Immigration system loopholes need immediate fixing, Nur Jazlan says

Nur Jazlan said the faulty myIMMs system had allowed easy access to people to enter the country through KLIA and klia2. ― Picture by Yusof Mat Isa
Nur Jazlan said the faulty myIMMs system had allowed easy access to people to enter the country through KLIA and klia2. ― Picture by Yusof Mat Isa

SEPANG, May 18 ― An inspection of IT equipment used to identify foreigners entering the country at KLIA left Deputy Home Minister Datuk Nur Jazlan Mohamad surprised with the many loopholes he found.

Nur Jazlan said this included the reliability of the Malaysia Immigration System (myIMMs) itself that was frequently breaking down, putting the integrity of government officers on duty at the airport and the facial recognition system in doubt.

“I want the problem fixed immediately,” he told reporters after his visit yesterday.

He said the faulty myIMMs system had allowed easy access to people to enter the country through KLIA and klia2.

“I looked at the problem of the Immigration system that has been operating for close to 20 years,” he said.

“In between, it was upgraded several times and yet it ‘hangs’ so often. Even this morning, it was down for an hour. I think this is not acceptable for the company as the problem is recurring.”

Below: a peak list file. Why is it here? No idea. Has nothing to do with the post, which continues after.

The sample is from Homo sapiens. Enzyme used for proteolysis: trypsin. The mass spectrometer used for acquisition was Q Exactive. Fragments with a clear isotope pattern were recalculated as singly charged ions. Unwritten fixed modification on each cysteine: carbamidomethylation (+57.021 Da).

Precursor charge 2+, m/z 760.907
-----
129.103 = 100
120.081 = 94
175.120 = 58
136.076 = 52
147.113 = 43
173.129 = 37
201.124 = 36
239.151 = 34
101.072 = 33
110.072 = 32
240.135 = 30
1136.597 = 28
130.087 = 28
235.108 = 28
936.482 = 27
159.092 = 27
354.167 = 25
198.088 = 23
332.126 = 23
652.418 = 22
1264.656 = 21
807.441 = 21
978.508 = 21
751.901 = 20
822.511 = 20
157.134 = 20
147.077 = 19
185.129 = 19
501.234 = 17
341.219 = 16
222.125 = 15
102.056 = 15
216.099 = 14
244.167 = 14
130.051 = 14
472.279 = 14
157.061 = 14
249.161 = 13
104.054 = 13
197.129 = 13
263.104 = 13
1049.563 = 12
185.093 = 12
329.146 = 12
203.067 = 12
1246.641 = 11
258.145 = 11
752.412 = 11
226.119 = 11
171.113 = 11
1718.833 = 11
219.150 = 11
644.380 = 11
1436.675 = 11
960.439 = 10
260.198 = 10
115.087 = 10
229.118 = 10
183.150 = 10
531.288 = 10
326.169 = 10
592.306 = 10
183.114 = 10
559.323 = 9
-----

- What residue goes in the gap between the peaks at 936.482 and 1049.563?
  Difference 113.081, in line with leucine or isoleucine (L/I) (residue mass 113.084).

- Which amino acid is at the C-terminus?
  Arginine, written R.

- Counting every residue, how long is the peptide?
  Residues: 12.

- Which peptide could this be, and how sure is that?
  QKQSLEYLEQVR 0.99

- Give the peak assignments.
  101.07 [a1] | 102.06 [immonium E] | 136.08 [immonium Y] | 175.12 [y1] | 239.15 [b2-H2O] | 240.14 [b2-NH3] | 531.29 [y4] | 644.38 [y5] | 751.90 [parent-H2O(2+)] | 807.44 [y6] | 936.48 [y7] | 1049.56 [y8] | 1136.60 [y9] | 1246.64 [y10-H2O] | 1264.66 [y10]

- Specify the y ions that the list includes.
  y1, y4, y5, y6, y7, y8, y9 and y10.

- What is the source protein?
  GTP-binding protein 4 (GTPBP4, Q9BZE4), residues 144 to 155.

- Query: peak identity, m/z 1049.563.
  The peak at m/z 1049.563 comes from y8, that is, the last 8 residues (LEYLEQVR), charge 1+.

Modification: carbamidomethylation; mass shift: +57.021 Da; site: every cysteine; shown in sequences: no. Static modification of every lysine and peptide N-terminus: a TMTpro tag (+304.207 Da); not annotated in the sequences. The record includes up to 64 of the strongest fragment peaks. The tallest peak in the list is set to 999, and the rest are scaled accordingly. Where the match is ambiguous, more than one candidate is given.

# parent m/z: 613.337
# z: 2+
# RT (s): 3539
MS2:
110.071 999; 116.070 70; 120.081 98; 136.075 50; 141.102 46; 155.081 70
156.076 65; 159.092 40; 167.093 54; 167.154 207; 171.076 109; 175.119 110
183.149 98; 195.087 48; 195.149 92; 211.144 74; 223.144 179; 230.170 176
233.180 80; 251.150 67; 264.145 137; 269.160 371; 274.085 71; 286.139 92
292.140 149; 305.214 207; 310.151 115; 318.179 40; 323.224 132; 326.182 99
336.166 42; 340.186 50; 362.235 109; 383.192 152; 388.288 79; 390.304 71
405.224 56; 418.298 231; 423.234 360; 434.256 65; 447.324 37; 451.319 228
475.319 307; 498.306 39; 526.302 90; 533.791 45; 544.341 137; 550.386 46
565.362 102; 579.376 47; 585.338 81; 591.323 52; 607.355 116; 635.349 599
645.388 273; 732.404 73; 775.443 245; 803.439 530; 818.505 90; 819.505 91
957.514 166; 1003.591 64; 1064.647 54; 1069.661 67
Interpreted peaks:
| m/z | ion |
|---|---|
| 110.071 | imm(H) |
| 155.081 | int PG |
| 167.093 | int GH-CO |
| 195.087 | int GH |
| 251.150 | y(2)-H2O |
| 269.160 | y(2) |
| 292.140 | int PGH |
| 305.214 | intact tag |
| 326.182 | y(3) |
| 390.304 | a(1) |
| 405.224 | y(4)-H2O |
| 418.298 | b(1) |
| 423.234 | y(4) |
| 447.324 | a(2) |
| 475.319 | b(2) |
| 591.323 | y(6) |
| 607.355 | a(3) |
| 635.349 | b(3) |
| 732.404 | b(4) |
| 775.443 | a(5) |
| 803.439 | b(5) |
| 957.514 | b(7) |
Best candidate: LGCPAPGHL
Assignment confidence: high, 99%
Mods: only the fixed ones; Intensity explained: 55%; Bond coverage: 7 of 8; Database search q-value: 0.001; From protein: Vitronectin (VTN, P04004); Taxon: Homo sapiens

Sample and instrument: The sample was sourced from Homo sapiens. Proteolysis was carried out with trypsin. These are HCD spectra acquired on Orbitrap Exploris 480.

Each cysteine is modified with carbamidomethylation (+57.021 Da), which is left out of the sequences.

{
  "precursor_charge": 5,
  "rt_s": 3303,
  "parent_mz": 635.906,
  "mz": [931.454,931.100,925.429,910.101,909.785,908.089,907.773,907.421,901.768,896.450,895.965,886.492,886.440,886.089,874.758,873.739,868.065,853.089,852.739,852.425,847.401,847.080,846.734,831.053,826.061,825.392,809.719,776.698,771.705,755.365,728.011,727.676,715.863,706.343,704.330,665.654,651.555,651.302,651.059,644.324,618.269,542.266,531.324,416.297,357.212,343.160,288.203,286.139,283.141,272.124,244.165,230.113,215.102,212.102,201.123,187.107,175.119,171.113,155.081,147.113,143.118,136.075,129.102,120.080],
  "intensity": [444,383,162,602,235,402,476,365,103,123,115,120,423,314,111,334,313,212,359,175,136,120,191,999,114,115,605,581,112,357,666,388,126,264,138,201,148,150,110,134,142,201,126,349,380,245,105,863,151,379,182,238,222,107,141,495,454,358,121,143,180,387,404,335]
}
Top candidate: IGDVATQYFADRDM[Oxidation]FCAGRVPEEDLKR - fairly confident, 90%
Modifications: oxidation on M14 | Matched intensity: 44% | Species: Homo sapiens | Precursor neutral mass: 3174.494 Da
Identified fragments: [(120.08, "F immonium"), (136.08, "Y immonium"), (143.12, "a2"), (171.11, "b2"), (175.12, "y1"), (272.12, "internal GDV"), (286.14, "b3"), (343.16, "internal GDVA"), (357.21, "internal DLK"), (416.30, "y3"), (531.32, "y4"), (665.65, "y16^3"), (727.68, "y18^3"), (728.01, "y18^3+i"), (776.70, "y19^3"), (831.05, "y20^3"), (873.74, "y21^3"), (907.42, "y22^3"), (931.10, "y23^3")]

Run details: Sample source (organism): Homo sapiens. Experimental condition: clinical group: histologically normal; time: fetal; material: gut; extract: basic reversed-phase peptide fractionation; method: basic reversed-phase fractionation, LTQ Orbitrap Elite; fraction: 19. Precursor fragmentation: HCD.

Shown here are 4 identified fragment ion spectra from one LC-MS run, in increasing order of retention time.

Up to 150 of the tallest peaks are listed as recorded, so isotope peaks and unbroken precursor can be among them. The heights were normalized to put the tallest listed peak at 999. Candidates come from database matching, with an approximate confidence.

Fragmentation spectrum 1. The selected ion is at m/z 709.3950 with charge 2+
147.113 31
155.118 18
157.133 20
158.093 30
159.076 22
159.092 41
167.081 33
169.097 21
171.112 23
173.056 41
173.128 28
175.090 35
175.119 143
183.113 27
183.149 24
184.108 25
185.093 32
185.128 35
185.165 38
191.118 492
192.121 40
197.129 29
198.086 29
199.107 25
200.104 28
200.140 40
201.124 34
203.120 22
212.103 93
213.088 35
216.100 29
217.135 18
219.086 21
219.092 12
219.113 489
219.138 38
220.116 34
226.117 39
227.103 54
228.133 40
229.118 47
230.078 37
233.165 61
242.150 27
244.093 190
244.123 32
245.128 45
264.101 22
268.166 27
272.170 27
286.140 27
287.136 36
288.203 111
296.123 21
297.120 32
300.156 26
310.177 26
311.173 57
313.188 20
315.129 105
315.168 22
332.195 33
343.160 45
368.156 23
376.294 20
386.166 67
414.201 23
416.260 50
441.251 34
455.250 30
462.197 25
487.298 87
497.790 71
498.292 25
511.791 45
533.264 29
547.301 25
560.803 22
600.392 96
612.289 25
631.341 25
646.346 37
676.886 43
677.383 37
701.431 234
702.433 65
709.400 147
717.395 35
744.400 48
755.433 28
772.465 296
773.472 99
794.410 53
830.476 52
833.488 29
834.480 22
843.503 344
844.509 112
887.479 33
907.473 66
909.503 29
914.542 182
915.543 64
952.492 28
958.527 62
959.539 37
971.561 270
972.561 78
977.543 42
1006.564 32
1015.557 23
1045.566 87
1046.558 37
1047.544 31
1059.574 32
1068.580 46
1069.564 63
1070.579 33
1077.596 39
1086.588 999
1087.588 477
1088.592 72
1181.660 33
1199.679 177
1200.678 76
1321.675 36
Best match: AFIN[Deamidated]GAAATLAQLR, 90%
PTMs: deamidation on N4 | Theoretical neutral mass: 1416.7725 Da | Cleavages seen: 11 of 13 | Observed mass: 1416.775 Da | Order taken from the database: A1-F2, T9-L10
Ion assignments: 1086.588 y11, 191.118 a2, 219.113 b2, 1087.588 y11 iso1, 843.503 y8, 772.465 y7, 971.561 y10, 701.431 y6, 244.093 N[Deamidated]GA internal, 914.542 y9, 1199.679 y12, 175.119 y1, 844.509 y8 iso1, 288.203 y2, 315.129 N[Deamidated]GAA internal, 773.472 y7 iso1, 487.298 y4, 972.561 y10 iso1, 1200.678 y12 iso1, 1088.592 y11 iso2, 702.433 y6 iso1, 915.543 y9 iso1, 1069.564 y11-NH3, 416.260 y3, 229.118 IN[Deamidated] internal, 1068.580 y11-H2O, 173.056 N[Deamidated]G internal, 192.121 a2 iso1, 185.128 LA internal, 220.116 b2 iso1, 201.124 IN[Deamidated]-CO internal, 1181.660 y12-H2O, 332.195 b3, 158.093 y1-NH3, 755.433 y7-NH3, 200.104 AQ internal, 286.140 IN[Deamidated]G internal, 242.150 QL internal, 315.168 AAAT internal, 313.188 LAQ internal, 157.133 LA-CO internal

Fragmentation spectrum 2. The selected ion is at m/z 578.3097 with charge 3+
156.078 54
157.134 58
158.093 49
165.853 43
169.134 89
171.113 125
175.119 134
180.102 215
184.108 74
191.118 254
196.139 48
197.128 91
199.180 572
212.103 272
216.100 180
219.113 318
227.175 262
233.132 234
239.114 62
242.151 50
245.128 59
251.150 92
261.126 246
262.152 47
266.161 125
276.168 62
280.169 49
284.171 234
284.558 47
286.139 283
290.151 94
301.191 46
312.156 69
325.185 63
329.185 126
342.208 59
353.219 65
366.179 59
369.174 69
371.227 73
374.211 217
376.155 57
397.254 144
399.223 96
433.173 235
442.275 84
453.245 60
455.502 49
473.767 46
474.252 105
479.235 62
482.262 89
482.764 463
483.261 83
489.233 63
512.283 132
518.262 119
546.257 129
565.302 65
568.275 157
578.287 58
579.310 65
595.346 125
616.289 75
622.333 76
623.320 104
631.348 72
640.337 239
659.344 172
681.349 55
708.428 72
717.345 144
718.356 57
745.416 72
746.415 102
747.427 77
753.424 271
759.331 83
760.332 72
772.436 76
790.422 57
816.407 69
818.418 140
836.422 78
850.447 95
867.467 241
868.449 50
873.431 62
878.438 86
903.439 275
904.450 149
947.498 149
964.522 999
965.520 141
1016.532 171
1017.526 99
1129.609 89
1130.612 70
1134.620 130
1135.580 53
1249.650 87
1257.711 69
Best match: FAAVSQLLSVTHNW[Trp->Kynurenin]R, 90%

Asked how many times it occurred in the recent past, he said: “Too many times”.

Nur Jazlan also reminded the Immigration Department to ensure their officers entered the information that was obtained manually when the system was “down” into the system on the same day. 

“This is now not being done,” he said. “Today, I have made it clear it must be updated on the same day.”

On the facial recognition system, he said: “I saw it for myself the percentage of verification is still not 100 per cent and therefore travellers still have to go through the normal finger print verification. 

“We are just finding out about this now. We will see how we can improve it until it’s 100 per cent.”

Nur Jazlan said the ministry was also vetting the integrity of Immigration officers at the counters.

“Psychology techniques will be used to evaluate their suitability of their integrity in such high risk positions before they are placed there,” he said.

“The SOPs for counter staff are in place but the problem arises when the system is down and they have to do checks manually.”

He said the number of unrecorded foreigners into the country was not big, but it was “a dangerous matter”.

“Even if it is only one person it is already a danger to the country because if you let in one, two or three terrorists they can do a lot of havoc,” he said.

On the two Immigration officers arrested in a recent operation on suspicion of human trafficking, he said investigations were ongoing.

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